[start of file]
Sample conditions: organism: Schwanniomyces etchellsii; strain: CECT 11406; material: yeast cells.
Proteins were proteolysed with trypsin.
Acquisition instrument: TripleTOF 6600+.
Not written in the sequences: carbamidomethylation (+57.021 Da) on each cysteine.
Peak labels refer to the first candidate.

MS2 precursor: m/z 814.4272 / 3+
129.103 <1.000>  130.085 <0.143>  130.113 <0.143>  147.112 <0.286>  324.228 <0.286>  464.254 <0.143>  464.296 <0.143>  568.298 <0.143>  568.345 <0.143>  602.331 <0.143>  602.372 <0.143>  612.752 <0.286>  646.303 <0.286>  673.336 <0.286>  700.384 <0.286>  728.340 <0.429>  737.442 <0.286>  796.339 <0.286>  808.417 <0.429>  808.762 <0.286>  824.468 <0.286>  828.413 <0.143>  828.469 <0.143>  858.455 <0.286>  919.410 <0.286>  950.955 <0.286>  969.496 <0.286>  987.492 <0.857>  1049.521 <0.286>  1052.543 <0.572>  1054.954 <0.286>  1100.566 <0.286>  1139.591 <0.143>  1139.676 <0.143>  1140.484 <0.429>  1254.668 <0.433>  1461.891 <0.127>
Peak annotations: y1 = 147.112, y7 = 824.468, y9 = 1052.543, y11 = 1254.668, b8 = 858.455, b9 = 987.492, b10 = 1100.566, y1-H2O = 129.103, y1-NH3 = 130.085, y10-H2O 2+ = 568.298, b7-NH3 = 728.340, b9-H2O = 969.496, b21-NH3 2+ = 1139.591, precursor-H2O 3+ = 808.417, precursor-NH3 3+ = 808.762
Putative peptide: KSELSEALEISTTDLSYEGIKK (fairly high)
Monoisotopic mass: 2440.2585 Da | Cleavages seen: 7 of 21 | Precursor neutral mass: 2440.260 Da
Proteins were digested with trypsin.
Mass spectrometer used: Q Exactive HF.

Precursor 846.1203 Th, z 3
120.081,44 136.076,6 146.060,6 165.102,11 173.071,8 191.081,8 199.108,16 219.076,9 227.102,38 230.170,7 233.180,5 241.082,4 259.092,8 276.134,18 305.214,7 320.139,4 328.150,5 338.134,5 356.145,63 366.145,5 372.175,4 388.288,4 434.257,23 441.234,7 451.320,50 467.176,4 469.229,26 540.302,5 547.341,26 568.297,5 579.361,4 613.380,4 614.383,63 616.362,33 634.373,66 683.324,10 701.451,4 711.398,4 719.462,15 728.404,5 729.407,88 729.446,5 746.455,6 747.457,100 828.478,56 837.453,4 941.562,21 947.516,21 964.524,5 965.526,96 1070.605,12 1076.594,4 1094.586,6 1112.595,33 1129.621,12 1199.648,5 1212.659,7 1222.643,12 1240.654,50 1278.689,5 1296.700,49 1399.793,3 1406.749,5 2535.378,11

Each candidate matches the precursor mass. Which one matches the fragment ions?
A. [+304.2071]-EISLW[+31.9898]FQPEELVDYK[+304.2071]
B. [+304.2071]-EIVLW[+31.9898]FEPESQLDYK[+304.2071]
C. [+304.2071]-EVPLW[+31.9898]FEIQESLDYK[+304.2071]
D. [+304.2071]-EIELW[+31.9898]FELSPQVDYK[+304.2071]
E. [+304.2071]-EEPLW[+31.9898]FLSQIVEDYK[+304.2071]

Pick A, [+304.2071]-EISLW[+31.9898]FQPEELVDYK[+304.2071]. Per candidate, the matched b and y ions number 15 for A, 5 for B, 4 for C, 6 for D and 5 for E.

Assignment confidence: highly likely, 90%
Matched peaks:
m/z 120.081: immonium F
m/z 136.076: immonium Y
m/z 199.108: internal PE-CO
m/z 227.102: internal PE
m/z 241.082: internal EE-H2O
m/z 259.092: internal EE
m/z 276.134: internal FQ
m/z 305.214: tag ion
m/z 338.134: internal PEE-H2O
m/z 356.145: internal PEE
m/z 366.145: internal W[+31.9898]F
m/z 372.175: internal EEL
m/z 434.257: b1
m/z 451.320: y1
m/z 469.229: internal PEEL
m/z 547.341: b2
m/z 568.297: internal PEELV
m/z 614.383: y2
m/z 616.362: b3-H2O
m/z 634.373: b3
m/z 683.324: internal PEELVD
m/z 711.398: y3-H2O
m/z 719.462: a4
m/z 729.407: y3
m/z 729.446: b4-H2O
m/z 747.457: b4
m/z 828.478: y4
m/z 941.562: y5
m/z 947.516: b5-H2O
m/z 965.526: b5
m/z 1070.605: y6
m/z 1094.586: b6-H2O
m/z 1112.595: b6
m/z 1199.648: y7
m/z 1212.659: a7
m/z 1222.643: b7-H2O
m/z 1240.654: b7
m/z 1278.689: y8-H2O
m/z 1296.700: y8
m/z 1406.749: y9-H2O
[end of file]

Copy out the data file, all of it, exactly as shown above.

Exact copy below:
Sample conditions: organism: Schwanniomyces etchellsii; strain: CECT 11406; material: yeast cells.
Proteins were proteolysed with trypsin.
Acquisition instrument: TripleTOF 6600+.
Not written in the sequences: carbamidomethylation (+57.021 Da) on each cysteine.
Peak labels refer to the first candidate.

MS2 precursor: m/z 814.4272 / 3+
129.103 <1.000>  130.085 <0.143>  130.113 <0.143>  147.112 <0.286>  324.228 <0.286>  464.254 <0.143>  464.296 <0.143>  568.298 <0.143>  568.345 <0.143>  602.331 <0.143>  602.372 <0.143>  612.752 <0.286>  646.303 <0.286>  673.336 <0.286>  700.384 <0.286>  728.340 <0.429>  737.442 <0.286>  796.339 <0.286>  808.417 <0.429>  808.762 <0.286>  824.468 <0.286>  828.413 <0.143>  828.469 <0.143>  858.455 <0.286>  919.410 <0.286>  950.955 <0.286>  969.496 <0.286>  987.492 <0.857>  1049.521 <0.286>  1052.543 <0.572>  1054.954 <0.286>  1100.566 <0.286>  1139.591 <0.143>  1139.676 <0.143>  1140.484 <0.429>  1254.668 <0.433>  1461.891 <0.127>
Peak annotations: y1 = 147.112, y7 = 824.468, y9 = 1052.543, y11 = 1254.668, b8 = 858.455, b9 = 987.492, b10 = 1100.566, y1-H2O = 129.103, y1-NH3 = 130.085, y10-H2O 2+ = 568.298, b7-NH3 = 728.340, b9-H2O = 969.496, b21-NH3 2+ = 1139.591, precursor-H2O 3+ = 808.417, precursor-NH3 3+ = 808.762
Putative peptide: KSELSEALEISTTDLSYEGIKK (fairly high)
Monoisotopic mass: 2440.2585 Da | Cleavages seen: 7 of 21 | Precursor neutral mass: 2440.260 Da
Proteins were digested with trypsin.
Mass spectrometer used: Q Exactive HF.

Precursor 846.1203 Th, z 3
120.081,44 136.076,6 146.060,6 165.102,11 173.071,8 191.081,8 199.108,16 219.076,9 227.102,38 230.170,7 233.180,5 241.082,4 259.092,8 276.134,18 305.214,7 320.139,4 328.150,5 338.134,5 356.145,63 366.145,5 372.175,4 388.288,4 434.257,23 441.234,7 451.320,50 467.176,4 469.229,26 540.302,5 547.341,26 568.297,5 579.361,4 613.380,4 614.383,63 616.362,33 634.373,66 683.324,10 701.451,4 711.398,4 719.462,15 728.404,5 729.407,88 729.446,5 746.455,6 747.457,100 828.478,56 837.453,4 941.562,21 947.516,21 964.524,5 965.526,96 1070.605,12 1076.594,4 1094.586,6 1112.595,33 1129.621,12 1199.648,5 1212.659,7 1222.643,12 1240.654,50 1278.689,5 1296.700,49 1399.793,3 1406.749,5 2535.378,11

Each candidate matches the precursor mass. Which one matches the fragment ions?
A. [+304.2071]-EISLW[+31.9898]FQPEELVDYK[+304.2071]
B. [+304.2071]-EIVLW[+31.9898]FEPESQLDYK[+304.2071]
C. [+304.2071]-EVPLW[+31.9898]FEIQESLDYK[+304.2071]
D. [+304.2071]-EIELW[+31.9898]FELSPQVDYK[+304.2071]
E. [+304.2071]-EEPLW[+31.9898]FLSQIVEDYK[+304.2071]

Pick A, [+304.2071]-EISLW[+31.9898]FQPEELVDYK[+304.2071]. Per candidate, the matched b and y ions number 15 for A, 5 for B, 4 for C, 6 for D and 5 for E.

Assignment confidence: highly likely, 90%
Matched peaks:
m/z 120.081: immonium F
m/z 136.076: immonium Y
m/z 199.108: internal PE-CO
m/z 227.102: internal PE
m/z 241.082: internal EE-H2O
m/z 259.092: internal EE
m/z 276.134: internal FQ
m/z 305.214: tag ion
m/z 338.134: internal PEE-H2O
m/z 356.145: internal PEE
m/z 366.145: internal W[+31.9898]F
m/z 372.175: internal EEL
m/z 434.257: b1
m/z 451.320: y1
m/z 469.229: internal PEEL
m/z 547.341: b2
m/z 568.297: internal PEELV
m/z 614.383: y2
m/z 616.362: b3-H2O
m/z 634.373: b3
m/z 683.324: internal PEELVD
m/z 711.398: y3-H2O
m/z 719.462: a4
m/z 729.407: y3
m/z 729.446: b4-H2O
m/z 747.457: b4
m/z 828.478: y4
m/z 941.562: y5
m/z 947.516: b5-H2O
m/z 965.526: b5
m/z 1070.605: y6
m/z 1094.586: b6-H2O
m/z 1112.595: b6
m/z 1199.648: y7
m/z 1212.659: a7
m/z 1222.643: b7-H2O
m/z 1240.654: b7
m/z 1278.689: y8-H2O
m/z 1296.700: y8
m/z 1406.749: y9-H2O